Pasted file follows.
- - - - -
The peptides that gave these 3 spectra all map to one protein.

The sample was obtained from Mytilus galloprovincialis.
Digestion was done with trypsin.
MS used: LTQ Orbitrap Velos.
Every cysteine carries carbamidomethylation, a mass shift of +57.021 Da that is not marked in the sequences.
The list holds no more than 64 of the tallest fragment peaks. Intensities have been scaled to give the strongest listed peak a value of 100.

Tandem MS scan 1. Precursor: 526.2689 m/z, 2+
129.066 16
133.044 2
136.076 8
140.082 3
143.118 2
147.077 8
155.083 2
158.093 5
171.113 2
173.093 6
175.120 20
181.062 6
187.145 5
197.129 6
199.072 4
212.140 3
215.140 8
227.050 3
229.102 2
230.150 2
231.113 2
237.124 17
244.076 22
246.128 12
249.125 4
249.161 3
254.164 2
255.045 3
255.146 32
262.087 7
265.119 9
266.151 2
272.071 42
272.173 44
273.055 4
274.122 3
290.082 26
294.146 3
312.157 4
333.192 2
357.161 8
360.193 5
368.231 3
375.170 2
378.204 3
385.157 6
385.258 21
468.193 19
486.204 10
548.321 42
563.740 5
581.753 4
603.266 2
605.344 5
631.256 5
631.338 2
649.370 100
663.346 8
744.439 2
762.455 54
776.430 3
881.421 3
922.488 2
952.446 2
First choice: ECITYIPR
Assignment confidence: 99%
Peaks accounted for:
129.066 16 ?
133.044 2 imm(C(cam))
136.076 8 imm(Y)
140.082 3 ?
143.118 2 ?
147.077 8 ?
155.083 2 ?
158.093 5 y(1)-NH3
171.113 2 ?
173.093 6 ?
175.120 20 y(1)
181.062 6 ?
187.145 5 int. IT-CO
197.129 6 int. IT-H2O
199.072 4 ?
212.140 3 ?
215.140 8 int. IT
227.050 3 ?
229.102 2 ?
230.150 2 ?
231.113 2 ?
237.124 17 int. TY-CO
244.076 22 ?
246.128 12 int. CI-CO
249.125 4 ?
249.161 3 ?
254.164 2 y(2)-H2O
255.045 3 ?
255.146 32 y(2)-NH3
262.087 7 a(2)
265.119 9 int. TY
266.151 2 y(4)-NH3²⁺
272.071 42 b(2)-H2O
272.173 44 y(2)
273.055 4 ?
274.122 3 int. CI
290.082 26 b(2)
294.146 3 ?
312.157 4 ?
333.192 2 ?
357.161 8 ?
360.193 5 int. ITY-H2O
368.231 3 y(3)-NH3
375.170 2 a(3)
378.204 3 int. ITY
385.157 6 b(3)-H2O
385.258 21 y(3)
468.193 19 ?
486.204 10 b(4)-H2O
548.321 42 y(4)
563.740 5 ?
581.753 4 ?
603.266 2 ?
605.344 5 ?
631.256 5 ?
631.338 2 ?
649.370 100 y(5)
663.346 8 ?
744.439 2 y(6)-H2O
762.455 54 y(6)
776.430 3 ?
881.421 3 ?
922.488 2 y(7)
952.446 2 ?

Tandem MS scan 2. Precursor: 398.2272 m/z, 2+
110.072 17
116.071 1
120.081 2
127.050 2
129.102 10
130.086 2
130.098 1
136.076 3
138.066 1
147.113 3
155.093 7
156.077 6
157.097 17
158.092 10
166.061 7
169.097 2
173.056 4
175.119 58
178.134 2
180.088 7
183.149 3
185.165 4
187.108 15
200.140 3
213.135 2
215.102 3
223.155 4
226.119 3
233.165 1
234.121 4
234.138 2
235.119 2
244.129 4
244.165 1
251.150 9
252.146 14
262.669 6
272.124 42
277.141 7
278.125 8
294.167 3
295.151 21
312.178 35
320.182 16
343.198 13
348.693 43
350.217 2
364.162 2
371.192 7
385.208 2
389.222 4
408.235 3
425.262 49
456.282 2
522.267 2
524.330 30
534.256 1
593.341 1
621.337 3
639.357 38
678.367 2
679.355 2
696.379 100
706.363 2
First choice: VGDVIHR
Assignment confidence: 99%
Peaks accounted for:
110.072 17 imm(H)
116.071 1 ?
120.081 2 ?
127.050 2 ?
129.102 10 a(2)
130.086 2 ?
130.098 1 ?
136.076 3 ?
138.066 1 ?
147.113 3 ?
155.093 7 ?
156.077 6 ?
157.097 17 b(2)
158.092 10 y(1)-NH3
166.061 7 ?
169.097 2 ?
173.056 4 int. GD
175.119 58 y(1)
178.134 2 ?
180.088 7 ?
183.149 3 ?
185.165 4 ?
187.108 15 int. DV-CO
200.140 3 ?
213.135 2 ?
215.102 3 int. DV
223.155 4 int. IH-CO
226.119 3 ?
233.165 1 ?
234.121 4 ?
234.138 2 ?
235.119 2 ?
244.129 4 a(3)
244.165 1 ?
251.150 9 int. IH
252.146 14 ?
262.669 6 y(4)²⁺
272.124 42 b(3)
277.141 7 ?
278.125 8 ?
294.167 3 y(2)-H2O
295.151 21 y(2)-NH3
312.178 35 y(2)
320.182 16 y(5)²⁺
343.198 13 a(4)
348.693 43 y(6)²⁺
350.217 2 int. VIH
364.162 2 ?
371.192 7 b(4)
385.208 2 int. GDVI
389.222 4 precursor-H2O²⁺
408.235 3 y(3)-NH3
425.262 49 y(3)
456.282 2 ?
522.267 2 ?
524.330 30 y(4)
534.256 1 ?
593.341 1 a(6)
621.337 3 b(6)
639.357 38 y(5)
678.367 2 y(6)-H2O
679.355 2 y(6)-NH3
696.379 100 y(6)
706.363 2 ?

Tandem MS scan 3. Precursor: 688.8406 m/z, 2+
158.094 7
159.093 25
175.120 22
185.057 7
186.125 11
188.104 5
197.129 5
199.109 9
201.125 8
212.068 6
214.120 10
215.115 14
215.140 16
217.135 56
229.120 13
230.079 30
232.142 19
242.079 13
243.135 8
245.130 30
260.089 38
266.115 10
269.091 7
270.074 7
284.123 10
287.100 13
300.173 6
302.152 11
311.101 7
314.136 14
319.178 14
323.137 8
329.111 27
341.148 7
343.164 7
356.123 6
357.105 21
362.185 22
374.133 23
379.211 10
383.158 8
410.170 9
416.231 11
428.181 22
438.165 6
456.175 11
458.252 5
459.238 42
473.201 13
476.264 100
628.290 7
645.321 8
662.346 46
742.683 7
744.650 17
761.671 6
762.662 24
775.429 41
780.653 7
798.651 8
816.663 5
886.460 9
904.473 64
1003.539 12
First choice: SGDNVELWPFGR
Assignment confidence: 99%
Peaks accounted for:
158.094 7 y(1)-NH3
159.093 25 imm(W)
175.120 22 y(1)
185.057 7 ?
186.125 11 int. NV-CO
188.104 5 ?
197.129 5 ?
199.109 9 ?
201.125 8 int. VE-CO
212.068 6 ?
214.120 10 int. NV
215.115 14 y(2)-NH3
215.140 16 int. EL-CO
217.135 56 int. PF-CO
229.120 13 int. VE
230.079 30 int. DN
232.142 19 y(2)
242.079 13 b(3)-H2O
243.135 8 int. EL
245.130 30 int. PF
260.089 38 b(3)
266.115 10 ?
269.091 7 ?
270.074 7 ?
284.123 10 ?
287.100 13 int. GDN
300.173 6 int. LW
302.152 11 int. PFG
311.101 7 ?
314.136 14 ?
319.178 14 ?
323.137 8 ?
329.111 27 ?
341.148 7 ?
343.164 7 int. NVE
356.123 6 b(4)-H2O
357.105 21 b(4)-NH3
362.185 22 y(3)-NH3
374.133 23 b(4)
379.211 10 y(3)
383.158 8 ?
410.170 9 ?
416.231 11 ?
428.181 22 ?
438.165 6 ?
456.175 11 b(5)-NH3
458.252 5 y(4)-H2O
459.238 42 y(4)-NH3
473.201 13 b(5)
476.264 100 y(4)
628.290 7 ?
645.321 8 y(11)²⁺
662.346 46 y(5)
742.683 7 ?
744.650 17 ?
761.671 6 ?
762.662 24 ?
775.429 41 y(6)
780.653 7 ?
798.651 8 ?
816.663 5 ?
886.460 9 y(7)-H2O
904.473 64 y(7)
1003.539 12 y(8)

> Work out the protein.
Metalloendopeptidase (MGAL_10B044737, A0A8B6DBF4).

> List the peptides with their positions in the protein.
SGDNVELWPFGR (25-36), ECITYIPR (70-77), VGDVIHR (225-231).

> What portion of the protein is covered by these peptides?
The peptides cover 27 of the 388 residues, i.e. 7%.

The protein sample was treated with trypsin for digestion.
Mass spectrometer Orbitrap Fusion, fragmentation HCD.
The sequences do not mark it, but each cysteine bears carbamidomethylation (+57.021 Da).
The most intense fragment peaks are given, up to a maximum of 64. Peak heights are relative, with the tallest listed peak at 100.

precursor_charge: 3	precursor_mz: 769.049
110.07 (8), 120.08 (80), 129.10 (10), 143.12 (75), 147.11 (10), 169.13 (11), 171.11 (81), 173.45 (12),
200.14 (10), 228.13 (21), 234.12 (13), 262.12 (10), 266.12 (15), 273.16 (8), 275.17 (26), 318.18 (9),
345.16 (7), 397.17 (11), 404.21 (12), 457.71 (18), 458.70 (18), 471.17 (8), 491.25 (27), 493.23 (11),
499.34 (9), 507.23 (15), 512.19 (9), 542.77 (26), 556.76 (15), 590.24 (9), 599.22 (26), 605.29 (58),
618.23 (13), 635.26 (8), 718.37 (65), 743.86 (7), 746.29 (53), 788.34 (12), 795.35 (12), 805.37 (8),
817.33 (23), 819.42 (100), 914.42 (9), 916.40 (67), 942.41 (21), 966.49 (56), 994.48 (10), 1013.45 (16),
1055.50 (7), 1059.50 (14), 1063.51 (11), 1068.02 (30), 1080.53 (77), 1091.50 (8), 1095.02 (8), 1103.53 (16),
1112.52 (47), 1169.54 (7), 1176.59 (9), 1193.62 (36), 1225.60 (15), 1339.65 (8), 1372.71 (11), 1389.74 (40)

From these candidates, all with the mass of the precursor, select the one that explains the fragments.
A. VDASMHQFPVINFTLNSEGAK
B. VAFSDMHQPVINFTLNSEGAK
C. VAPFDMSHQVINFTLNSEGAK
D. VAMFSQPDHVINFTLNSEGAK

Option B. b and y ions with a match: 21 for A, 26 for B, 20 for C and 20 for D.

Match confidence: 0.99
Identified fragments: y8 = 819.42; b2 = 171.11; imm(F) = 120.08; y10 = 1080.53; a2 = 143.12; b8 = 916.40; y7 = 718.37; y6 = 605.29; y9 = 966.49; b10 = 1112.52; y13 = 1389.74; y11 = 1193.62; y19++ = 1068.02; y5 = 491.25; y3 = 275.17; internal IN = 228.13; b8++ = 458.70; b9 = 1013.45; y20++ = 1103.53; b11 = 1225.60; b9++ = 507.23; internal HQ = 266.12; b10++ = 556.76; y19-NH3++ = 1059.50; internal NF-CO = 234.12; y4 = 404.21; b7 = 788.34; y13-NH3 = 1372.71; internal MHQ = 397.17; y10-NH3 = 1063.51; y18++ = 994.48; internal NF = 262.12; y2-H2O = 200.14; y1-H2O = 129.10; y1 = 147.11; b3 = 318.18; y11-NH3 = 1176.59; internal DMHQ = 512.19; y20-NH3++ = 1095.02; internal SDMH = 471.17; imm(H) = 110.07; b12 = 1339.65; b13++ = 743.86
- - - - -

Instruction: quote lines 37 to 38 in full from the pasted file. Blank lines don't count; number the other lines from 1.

262.087 7
265.119 9